So, how did Thanksgiving creep up on me? Somehow, in the midst of teaching and cooking and going slightly crazy, I missed the fact that the months slipped by and the time had grown near to give thanks with friends around a massive roasted turkey. Fortunately, since Ive hosted Thanksgiving two years in a row, Ive stowed away a few tricks to make the week-of much easier. My homemade chicken stock is one of those tricks. I use it in everything from mashed potatoes to stuffing and gravy. And when the leftovers need a little perk-up Ill use the stock to make soup (click on the link for my turkey miso ramen). Chicken stock is one of those staple ingredients that can add so much to the simplest dish. And it doesnt take much effort. Bonus!
I used to be one of those people who chuckled when someone said I should use homemade chicken stock. Well, chuckle all you want, but homemade is the only way to go. When we moved to Tokyo, all I could find was chicken bouillonchalky cubes of dried something-related-to-chicken that were full of salt. I got so fed up with using those silly little things for two reasons: 1) they tasted terrible, and 2) they tasted terrible. Just look what that stuff did to Brads face! (Hee hee, just had to get him back for popping in during photo-time)
When I first tried making chicken stock, I was nervous and apprehensive. However, the results were wonderful. Each time I made chicken stock after that first experience, I tried adding various spices like cloves, allspice, star aniseanything that would give a little extra kick to the stock. The rich flavors in this chicken stock are perfect for holiday dishes. The spices add some extra depth and the long, slow simmering brings out all the flavor from the chicken.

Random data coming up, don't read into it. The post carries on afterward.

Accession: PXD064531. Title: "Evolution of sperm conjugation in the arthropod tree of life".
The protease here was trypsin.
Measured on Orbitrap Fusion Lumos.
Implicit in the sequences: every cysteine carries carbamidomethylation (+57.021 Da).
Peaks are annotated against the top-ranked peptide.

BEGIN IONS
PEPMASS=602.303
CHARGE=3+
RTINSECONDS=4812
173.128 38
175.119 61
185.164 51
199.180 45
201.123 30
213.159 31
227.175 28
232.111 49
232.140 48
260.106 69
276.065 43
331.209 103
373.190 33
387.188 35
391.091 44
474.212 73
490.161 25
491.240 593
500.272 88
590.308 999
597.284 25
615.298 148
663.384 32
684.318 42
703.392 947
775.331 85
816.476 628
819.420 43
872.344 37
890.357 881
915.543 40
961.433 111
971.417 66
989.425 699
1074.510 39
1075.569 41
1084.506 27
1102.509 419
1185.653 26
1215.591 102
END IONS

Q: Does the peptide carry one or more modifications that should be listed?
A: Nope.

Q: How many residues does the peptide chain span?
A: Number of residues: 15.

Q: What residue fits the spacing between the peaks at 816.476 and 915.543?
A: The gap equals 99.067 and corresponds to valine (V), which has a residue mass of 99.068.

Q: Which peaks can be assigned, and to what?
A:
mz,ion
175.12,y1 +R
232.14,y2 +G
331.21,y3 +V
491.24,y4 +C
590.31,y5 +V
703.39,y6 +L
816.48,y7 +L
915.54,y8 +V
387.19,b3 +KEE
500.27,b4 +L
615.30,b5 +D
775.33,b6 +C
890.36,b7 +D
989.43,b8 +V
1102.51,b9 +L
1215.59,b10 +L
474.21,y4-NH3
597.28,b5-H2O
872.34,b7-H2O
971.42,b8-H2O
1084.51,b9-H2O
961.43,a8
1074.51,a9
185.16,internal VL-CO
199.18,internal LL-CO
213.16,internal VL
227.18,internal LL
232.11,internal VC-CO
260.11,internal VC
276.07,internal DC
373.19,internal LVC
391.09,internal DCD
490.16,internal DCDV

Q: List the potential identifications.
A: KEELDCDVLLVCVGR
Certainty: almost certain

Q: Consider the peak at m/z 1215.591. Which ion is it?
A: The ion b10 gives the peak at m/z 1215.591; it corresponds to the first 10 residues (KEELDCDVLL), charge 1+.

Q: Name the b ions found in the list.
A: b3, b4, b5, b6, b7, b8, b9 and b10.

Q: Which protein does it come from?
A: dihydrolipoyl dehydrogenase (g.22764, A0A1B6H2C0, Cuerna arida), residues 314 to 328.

The recipe Im going to share with you now is the result of many a day spent simmering and inhaling the comforting and homey aromas of homemade chicken stock. Trust me when I say that you will never want to go back to store-bought chicken stock again. Its that good.
Heres how it works.
1 chicken carcass
1/2 large carrot
1 stalk celery
1/2 white onion or a couple of leeks
2 whole cloves
4 allspice cloves
8 black peppercorns
1) Put a chicken carcass (if Ive roasted a chicken or purchased a rotisserie chicken Ill throw the carcass in the freezer to have on-hand. Use a carcass from a cooked chicken as it will impart more flavor), carrot, celery, onion/leeks, cloves, all-spice, and black peppercorns in a large pot. Cover with about 3 1/2-4 quarts of water.
2) Bring to a boil over medium-high heat. Reduce to a simmer. Simmer away for about 2-2 1/2 hours, skimming occasionally if necessary.
3) Pour the stock through a fine strainer into an airtight container or jar. Seal and allow to cool before placing in the fridge. Use as needed.
*The stock will keep for about 1 1/2-2 weeks in the fridge.
* You dont need to add salt if you are using a carcass from a rotisserie chicken- and usually I dont add salt at all so I can control the amount depending on the dish.